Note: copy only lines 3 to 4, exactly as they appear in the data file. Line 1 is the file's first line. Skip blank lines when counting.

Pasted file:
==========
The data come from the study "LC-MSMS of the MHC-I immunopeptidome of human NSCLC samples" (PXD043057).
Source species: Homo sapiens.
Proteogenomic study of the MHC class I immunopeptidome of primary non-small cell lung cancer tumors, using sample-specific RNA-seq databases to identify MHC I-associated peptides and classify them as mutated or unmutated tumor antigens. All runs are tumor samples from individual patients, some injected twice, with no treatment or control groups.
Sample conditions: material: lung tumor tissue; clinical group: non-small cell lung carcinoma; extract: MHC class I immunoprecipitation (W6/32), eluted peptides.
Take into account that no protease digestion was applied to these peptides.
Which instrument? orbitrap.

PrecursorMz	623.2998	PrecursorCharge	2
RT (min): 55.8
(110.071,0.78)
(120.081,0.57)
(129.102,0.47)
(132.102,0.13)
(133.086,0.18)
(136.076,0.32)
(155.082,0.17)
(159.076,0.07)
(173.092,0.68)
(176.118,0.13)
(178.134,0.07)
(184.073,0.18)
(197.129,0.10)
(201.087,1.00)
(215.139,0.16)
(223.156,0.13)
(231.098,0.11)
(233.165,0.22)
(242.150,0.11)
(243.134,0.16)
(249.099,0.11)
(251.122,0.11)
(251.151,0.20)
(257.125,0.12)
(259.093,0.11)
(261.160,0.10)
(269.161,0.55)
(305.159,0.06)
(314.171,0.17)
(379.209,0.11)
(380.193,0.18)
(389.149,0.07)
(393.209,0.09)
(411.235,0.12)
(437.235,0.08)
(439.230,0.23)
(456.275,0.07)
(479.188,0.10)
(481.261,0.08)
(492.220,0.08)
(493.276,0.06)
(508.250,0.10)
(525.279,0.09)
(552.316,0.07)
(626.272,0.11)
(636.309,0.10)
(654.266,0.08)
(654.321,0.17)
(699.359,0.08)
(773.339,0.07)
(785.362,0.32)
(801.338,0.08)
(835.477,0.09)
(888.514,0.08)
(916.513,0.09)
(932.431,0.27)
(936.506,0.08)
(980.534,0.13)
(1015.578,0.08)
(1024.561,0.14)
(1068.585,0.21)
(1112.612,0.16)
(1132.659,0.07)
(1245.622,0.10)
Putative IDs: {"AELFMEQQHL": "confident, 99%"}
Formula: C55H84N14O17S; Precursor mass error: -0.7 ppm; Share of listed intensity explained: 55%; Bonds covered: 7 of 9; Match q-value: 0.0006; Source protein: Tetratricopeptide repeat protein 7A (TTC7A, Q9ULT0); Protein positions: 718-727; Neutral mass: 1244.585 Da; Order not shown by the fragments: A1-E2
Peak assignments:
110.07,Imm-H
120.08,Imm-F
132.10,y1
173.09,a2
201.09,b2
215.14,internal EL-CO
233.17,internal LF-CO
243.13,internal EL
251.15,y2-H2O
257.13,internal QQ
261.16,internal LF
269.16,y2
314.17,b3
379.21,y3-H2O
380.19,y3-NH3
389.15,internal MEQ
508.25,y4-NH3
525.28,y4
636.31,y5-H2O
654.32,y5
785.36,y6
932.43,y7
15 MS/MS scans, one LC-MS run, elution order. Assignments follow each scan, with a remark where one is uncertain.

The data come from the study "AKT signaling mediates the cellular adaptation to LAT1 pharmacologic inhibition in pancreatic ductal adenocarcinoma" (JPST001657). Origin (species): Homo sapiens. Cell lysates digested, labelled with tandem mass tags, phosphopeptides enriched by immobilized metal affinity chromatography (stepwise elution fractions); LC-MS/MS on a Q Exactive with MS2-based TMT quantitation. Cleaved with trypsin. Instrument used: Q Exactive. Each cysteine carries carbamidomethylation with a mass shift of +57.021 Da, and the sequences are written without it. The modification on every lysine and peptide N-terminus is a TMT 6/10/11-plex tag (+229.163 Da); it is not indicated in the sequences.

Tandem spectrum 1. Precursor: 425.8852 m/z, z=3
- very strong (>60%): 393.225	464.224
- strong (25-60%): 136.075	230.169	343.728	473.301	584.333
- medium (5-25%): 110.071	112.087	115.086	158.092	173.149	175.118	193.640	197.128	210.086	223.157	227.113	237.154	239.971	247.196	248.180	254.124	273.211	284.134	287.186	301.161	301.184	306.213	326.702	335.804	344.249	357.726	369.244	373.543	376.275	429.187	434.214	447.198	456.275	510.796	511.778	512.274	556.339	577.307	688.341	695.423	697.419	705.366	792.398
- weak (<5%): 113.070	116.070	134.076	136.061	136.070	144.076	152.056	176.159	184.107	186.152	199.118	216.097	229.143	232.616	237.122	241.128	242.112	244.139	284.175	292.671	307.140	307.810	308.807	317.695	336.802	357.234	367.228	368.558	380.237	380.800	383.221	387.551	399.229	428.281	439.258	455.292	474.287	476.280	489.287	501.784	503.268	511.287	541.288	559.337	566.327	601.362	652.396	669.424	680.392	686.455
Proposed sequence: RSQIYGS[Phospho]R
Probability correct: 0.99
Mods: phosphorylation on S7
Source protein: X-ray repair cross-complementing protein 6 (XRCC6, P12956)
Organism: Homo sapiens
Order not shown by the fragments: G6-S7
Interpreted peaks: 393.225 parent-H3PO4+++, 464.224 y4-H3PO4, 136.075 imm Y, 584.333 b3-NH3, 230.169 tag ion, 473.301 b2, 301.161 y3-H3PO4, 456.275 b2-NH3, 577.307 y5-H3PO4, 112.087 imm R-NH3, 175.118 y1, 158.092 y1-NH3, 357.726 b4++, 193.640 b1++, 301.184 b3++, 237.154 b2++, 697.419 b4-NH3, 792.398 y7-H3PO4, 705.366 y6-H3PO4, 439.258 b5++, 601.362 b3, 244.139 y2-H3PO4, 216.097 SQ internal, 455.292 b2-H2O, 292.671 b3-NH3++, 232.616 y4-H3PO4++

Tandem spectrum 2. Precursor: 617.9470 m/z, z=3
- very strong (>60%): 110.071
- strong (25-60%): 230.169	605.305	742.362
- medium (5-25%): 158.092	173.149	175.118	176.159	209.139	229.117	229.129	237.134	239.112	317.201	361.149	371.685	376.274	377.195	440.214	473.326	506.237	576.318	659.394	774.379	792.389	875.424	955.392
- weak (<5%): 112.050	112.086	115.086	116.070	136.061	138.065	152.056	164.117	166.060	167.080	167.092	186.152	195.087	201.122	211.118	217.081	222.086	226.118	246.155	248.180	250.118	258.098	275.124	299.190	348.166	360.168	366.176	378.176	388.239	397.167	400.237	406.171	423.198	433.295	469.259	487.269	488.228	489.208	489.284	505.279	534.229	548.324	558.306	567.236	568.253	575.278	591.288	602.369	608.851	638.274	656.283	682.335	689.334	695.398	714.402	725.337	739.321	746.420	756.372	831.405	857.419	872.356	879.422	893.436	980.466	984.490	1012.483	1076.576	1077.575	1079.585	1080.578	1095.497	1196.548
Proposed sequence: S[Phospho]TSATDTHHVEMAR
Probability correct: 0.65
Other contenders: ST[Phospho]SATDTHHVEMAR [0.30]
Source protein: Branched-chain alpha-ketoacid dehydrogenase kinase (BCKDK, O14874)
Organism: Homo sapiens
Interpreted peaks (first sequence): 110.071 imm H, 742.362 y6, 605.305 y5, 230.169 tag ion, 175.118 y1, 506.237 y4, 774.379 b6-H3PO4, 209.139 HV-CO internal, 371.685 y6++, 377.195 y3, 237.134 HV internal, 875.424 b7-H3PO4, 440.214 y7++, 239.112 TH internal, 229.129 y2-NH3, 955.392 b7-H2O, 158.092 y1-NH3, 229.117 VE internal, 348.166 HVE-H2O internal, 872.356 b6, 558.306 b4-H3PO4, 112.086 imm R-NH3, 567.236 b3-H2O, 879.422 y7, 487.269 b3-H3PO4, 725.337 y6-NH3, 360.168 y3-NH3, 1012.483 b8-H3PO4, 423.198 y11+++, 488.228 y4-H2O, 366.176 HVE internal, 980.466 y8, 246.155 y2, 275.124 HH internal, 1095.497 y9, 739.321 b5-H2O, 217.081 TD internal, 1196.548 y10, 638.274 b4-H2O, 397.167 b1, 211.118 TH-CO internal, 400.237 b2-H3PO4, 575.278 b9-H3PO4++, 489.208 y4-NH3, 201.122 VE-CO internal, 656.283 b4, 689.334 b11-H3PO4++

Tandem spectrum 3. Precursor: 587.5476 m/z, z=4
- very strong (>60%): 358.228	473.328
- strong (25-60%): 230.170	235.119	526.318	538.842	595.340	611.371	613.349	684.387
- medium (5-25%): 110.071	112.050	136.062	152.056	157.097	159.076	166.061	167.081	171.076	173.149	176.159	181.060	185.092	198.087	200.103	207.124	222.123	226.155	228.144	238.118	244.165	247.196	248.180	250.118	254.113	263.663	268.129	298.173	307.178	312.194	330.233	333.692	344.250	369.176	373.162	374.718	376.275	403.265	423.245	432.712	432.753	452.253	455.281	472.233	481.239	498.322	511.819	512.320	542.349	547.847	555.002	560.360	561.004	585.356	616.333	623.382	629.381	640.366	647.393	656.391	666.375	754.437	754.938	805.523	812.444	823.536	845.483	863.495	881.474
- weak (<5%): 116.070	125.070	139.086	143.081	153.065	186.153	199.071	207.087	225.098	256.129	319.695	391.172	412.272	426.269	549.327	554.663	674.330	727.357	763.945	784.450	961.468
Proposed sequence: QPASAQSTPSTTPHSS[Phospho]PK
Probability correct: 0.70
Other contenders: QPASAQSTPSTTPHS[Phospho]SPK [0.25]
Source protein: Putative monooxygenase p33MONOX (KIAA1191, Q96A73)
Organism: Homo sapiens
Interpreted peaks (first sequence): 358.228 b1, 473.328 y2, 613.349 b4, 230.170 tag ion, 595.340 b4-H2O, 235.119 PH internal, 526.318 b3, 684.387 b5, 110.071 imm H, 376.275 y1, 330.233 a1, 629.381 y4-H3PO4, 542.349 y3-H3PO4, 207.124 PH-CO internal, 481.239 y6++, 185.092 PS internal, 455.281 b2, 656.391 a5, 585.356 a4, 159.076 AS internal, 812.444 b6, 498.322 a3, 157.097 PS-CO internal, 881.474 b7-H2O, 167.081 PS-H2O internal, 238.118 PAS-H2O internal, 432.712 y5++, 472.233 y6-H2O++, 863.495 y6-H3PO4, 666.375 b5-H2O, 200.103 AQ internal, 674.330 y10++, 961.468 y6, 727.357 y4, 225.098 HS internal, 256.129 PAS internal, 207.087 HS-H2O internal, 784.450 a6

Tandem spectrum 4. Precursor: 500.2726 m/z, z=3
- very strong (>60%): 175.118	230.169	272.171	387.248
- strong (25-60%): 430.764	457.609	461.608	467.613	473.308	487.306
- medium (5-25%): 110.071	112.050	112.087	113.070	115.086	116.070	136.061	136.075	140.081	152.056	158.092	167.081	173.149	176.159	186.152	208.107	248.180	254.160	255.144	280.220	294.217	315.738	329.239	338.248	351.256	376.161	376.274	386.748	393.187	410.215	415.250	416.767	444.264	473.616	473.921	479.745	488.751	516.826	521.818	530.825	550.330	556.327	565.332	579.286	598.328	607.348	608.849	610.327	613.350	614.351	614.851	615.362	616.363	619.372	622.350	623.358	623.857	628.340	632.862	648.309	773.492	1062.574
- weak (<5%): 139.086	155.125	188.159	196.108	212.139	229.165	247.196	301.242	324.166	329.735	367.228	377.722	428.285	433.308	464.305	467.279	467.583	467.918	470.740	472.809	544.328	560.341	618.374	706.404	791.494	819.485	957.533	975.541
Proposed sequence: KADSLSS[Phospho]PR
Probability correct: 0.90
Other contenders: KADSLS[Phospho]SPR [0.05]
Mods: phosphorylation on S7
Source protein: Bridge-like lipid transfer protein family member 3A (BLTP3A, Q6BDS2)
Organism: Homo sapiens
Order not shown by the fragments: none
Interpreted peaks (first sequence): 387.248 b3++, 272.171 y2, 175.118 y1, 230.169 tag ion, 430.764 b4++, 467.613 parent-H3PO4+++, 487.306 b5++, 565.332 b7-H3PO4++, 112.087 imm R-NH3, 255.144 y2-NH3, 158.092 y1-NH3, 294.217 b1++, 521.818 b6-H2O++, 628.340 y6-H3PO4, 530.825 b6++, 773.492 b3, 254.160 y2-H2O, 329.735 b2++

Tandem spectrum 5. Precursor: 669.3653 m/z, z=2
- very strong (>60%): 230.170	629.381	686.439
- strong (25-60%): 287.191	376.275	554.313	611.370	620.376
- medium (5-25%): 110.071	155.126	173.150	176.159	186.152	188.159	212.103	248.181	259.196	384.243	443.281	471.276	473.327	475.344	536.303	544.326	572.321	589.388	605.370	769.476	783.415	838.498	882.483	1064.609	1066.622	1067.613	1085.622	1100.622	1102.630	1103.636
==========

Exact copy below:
Proteogenomic study of the MHC class I immunopeptidome of primary non-small cell lung cancer tumors, using sample-specific RNA-seq databases to identify MHC I-associated peptides and classify them as mutated or unmutated tumor antigens. All runs are tumor samples from individual patients, some injected twice, with no treatment or control groups.
Sample conditions: material: lung tumor tissue; clinical group: non-small cell lung carcinoma; extract: MHC class I immunoprecipitation (W6/32), eluted peptides.